Think about how you suit up when you go outside on a cold winter's day. You have your shirt, pants, sweater, perhaps long underwear, jacket, gloves, hat or hood, scarf and boots. You put on quite a bit of clothing to protect you from the cold.
Now, imagine what you would have to put on to protect you from outer space. Space suits must provide all of the comfort and support that the Earth or a spacecraft does, addressing issues like atmosphere, water and protection from radiation.
Outer space is an extremely hostile place. If you were to step outside a spacecraft and you weren't wearing a space suit, the following things could happen:
- You could become unconscious within 15 seconds because there's no oxygen.
- Your blood and body fluids could "boil" and then freeze because there is little or no air pressure.
- Your tissues (skin, heart, other internal organs) could expand because of the boiling fluids.
- You could face extreme changes in temperature. For example, in the sunlight temperatures might reach 248 degrees F (120 degrees C) and plummet to -148 F ( -100 C) in the shade.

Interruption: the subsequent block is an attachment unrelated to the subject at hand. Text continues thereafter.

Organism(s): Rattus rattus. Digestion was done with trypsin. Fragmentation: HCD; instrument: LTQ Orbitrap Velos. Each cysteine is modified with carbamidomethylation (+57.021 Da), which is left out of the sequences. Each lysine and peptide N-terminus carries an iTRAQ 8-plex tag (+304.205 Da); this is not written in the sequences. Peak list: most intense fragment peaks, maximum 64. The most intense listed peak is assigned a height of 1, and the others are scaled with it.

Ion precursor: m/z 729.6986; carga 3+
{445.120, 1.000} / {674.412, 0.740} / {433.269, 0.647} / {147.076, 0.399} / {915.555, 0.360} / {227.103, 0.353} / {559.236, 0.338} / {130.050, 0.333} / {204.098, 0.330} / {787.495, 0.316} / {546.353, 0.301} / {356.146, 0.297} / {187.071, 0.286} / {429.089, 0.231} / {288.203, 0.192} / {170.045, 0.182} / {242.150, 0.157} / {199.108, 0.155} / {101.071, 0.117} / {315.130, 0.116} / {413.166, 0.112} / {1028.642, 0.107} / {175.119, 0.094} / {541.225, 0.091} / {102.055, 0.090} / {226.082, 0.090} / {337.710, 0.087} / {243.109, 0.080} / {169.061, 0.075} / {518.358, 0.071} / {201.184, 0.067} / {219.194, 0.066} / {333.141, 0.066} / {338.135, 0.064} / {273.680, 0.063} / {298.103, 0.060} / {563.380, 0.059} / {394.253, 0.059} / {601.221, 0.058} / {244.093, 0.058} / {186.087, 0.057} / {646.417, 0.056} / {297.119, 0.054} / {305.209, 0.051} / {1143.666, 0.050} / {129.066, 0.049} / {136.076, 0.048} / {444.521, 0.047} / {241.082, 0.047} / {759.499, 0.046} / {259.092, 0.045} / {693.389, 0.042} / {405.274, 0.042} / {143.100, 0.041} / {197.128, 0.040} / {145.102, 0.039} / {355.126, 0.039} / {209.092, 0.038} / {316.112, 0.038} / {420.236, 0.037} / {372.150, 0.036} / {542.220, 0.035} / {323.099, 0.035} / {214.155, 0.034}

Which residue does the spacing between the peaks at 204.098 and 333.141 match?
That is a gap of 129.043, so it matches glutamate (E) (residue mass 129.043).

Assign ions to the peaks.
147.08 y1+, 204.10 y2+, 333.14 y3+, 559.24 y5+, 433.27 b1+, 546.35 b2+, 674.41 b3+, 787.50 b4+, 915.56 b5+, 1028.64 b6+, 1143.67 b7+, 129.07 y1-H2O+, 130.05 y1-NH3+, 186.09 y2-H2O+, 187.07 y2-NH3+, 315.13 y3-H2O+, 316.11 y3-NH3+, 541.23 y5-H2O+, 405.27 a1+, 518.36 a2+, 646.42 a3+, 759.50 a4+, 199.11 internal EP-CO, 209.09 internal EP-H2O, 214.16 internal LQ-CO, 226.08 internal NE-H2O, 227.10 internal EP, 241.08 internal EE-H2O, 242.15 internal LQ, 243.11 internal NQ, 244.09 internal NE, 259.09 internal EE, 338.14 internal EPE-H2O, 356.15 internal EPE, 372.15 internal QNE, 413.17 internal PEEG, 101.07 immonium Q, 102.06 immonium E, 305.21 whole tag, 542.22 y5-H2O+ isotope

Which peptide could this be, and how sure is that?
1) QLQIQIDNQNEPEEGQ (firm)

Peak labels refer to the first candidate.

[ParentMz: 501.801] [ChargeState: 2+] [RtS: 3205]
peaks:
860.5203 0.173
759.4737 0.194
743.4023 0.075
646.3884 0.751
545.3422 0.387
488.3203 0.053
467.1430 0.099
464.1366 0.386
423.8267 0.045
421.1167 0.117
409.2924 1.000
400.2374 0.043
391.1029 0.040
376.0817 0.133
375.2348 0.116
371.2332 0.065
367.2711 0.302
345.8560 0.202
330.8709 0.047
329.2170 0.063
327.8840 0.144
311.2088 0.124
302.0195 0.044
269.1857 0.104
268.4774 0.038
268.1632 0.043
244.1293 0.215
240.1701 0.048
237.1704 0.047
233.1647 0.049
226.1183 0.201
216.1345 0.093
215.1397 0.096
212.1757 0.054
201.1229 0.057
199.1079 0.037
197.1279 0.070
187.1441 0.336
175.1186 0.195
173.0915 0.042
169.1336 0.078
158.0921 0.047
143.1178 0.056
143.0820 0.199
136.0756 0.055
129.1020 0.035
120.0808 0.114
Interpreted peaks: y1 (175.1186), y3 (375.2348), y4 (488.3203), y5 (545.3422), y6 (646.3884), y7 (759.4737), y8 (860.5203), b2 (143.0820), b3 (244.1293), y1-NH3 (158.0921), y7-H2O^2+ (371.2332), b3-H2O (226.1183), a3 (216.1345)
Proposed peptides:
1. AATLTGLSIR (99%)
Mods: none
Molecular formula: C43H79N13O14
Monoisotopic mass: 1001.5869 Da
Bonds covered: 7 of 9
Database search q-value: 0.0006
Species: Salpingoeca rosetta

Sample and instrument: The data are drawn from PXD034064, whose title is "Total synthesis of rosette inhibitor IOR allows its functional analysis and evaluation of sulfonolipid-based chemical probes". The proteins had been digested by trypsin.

- You would be exposed to various types of radiation, such as cosmic rays, and charged particles emitted from the sun (solar wind).
- You could be hit by small particles of dust or rock that move at high speeds (micrometeoroids) or orbiting debris from satellites or spacecraft.
So, to protect you from these dangers, a space suit must:
- Have a pressurized atmosphere
- Give you oxygen and remove carbon dioxide
- Maintain a comfortable temperature despite strenuous work and movement into and out of sunlit areas
- Protect you from micrometeoroids and from radiation to some degree
- Allow you to see clearly, move easily inside the space suit and outside of the spacecraft, and communicate with others (ground controllers, fellow astronauts)
That's a big job. In this article, we will examine the problems of walking in outer space and how space suits are made to cope with them.